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In the first few pages of this
heavy and lavishly illustrated 600+
page book, there is paragraph about the principal creator of The Christy Report, Kim Christy. This person (no gender is mentioned) is an
"icon in the pornographic industry" and is "primarily interested
in gender freedom and personal sexual expression." The text also reports that "Kim went on
to produce and direct ground-breaking feature films, among them Sulka's
Wedding, Squalor Motel, Corrupt Desires and countless video
series." The self-promotion and
lack of criticality in these descriptions are hall-marks of The Christy
Report. The book is divided into
six main sections, the first one covering the first half of the century and the
next five covering each of the subsequent decades. The text by John Quinn discusses some of the cultural changes
that were relevant to attitudes pornography in the different eras, along with
some of the important legal decisions that led to different levels of
censorship. The pictures show examples
of the pornography, erotica and pin-ups of the time, with some explanatory text
accompanying a few of them. Some of the
most interesting pictures are the contact sheets from photo shoots, with check
marks on the images that were thought worth using -- these give some indication
of how the pornographers themselves conceived of their product. One rather annoying feature of the
production is the addition of cartoon-like words such as "push,"
"pull," and "ass" or shapes such as hearts or starts on top
of the images -- obviously done with computer technology. It's as if the creators of the book are so
pleased with the pictures they have included that they need to add some markers
to show their enthusiasm.
As a collection of images from
twentieth century pornography, The Christy Report is probably unrivalled
for its completeness and diversity.
The text is pretty well-written and is quite thorough, although since
this is a huge topic, it is inevitably incomplete. There is often not much match between the text and the images --
for example, Quinn emphasizes the importance of Deep Throat, but there
are no images from the film. Indeed,
there are many pages full of pictures with no explanatory text at all, and so
the reader is left guessing where they come from, whether they were
commercially successful, and where people might have been able to buy
them. Especially problematic is the
complete lack of representation of the point of view of the men and women who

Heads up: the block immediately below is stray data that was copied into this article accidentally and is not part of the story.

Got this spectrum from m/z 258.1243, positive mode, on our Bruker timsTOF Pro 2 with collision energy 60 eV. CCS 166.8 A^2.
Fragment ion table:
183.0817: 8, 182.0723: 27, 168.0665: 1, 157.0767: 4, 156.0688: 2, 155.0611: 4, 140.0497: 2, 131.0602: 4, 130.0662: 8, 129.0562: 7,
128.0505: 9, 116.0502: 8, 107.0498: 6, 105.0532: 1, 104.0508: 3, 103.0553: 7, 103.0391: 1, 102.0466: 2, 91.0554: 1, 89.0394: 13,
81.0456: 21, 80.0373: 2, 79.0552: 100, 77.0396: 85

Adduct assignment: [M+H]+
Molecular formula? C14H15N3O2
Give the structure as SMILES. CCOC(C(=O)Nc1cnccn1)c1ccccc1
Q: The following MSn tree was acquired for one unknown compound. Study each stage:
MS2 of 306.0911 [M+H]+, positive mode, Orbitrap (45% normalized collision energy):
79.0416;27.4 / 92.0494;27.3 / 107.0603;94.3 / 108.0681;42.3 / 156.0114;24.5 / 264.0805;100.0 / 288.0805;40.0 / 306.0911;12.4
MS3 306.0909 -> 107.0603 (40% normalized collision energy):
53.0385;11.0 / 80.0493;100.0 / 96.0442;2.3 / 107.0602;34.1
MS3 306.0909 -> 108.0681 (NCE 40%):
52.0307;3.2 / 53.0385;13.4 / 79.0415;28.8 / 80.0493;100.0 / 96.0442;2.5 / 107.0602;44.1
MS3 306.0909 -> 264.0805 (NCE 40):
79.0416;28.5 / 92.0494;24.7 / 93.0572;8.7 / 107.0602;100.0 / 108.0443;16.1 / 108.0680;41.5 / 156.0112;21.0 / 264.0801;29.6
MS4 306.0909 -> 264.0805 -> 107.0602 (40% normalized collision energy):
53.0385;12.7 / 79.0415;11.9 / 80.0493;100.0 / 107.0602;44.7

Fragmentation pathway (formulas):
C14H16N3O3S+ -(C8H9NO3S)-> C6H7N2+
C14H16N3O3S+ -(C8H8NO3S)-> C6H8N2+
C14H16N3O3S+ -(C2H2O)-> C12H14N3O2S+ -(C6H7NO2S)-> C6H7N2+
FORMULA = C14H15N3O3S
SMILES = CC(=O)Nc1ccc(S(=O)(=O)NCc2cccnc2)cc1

posed for these pictures and worked in the porn industry. There's also very little thought given to
what pornography means to its consumers, how people like to view it and use it,
and whether they find it fulfilling.
The introduction emphasizes the ideals of sexual self-expression, and
the book as a whole pays almost no attention whatsoever to concerns about
exploitation, the connection between pornography and prostitution, the working
conditions of sex workers, or the objectification of the human body. Of course, the book is written from the
point of view of porn enthusiasts, but given that it attempts to provide some
history of pornography, these omissions are major flaws.
Oddly enough, the most interesting
part of the book is the Postscript on the future of pornography, by Dian
Hanson, editor of Leg Show magazine.
She chronicles the recent move by mainstream pornographic magazines such
as Penthouse and Hustler to include hardcore images such as
intercourse and urination. She says
that the only softcore newsstand sex magazines left in the US are Playboy and
those produced by her own company. Even
with such changes, the sales of sex magazines has declined massively due to the
availability of pornography on the Internet.
The California sex video industry continues to be highly profitable,
with over ten thousand videos produced each year, and had $10 billion sales in
2000. Hanson says that videos are
becoming increasingly misogynist, featuring the degradation of women by large
numbers of men. She predicts that the future of the pornography
industry is dim since the Internet will make it increasingly difficult to make
a profit, and people will mainly view amateur-made images. She suggests that while conservative
politicians may want to place greater restrictions of pornography, the Internet
makes it very difficult to do so, and they are unwilling to risk losing such a
So The Christy Report is an
odd mixture of nostalgia, enthusiasm, and more sophisticated cultural
discussion of the pornography industry.
Those who dislike sexually explicit images should certainly avoid
it. But given the obvious importance of
pornography in western culture, it is good that there's at least some discussion
of its meaning and role in our society.
© 2003 Christian Perring. All rights reserved.
Christian Perring, Ph.D., is Chair of the Philosophy
Department at Dowling College, Long Island, and editor of Metapsychology
Online Review. His main research is on philosophical issues in
medicine, psychiatry and psychology.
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